How today I came accross two gigantic truths about Frank Miller, one by an artist and another one by a colourist.

Although I value Frank Miller’s outstanding contribution to American comics and all the classic works his legacy has given us, I am not an unconditional fan of his. Some weeks ago I was wondering which books by him I actually have and this list turned out:

Batman: Year one (DC Comics); Batman: El regreso del
señor de la noche (Ediciones Zinco); Wolverine (Marvel Comics);
Daredevil: Condenados, Daredevil: Elektra, Daredevil: Born again
(Cómics Forum); Daredevil: Man without fear (Marvel Comics); Daredevil.
Visionaries: Frank Miller vol.1 (Marvel Comics); Elektra lives again
(Marvel Comics); Elektra: Assassin (Cómics Forum); Give me liberty
(Norma Editorial); Martha Washington goes to war (Norma Editorial);

300 (Dark Horse);

plus nine Sin City titles (Dark Horse and Norma Editorial).

Also, I don’t know what I’d make of it today, but back in the day I didn’t like issues 1 through 3 of Ronin. That’s about it,
I don’t think I’ve read much more than that.

As the list shows, I haven’t followed him for quite some time now, so I can’t say about DK2 or DKIII. Hell, I’ll probably never read those, as I’ve never read any Before Watchmen (I’m not comparing, remember: I haven’t read them). Nonetheless, as far as the part of his work I know is concerned, I reckon Michel Fiffe absolutely nails it when he says:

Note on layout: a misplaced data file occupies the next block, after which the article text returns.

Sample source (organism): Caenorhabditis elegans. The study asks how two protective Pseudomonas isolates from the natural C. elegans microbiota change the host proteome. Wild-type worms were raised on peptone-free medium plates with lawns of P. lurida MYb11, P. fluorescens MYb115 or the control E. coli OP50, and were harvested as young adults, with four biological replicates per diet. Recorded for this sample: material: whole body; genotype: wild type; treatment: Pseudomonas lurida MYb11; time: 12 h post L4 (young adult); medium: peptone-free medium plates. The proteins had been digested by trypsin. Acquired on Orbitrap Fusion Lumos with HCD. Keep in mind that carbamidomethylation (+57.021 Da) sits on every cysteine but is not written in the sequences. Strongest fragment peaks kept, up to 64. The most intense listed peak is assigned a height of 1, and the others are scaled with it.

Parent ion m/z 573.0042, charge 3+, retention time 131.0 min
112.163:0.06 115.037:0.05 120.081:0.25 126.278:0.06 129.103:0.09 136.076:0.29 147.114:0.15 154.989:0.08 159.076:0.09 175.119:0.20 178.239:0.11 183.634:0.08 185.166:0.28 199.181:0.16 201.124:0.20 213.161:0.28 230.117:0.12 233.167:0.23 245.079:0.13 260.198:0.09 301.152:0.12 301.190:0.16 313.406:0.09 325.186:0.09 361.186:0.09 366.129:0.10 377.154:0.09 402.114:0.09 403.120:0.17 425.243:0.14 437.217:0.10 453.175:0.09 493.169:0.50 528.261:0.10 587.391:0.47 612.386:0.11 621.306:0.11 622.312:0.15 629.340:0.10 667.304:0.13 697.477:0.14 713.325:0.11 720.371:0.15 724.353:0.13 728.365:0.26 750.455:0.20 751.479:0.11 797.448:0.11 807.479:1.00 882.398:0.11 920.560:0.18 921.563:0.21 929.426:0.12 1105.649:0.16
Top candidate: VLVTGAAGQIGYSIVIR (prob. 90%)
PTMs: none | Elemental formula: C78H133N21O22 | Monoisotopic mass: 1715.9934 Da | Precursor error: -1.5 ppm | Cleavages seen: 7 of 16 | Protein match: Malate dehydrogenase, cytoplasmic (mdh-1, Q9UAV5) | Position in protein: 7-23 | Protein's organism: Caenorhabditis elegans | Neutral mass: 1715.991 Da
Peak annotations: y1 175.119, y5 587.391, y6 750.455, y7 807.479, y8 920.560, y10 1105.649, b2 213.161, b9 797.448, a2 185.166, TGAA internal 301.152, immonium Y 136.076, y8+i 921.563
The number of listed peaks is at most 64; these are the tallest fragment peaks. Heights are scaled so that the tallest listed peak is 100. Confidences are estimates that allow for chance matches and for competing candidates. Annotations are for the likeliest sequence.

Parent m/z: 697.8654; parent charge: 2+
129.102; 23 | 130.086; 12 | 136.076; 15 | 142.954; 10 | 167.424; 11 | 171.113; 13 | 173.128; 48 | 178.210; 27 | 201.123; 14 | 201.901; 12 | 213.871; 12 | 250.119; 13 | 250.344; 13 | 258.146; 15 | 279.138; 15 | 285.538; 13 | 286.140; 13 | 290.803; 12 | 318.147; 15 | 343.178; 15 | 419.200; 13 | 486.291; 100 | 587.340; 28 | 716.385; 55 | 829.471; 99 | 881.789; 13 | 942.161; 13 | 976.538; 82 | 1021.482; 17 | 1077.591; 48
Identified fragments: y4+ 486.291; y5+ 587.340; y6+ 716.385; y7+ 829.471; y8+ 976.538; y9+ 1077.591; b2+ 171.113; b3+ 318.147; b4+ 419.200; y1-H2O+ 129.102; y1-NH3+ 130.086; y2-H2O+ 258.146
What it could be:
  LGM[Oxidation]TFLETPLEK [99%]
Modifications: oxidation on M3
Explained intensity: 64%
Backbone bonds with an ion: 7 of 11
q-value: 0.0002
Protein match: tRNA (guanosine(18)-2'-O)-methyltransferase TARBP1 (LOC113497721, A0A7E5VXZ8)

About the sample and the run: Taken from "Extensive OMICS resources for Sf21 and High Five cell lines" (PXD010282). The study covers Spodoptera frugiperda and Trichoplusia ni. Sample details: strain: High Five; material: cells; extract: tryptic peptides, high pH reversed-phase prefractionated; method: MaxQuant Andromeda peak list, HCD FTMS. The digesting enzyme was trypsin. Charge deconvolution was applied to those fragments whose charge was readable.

“Miller built his technical skill via Neal Adams & Gil Kane. Like Kirby, he nailed the basics and went from there: Moebius/Kojima (RONIN), Pratt (DKR), Muñoz (Sin City), Kurtzman (300), Feininger & Watterson (DK2).”

It’s sad that so many readers don’t know who Kojima or Muñoz are, that’s some basic comics culture you really should get ahold of no matter where you come from. It’s a big world, Charlie Brown, and there’s more to it than the U.S.A.

So. Apparently Miller doesn’t draw as well as he used to and some people have been making fun of it, which, again is sad and something your mom should have taught you about, especially if age and/or health have anything to do with it. Anyhows, Fiffe reblogs the absolutely astounding recolouring
of recent Miller art, by James Harvey, who does an awesome work along the lines of “Frank Miller’s recent work is good, but DC have no idea what to do with it” and in turn quotes his friend Julian Dassai, whose theory you just have to embrace:

“[Miller’s] work is dynamic and, in some cases, verging on abstract. Trying to color his stuff with representational lighting and rendering is pointless, whereas a flat, graphic approach (or just leaving it in b&w) allows the energy to jump off the page”.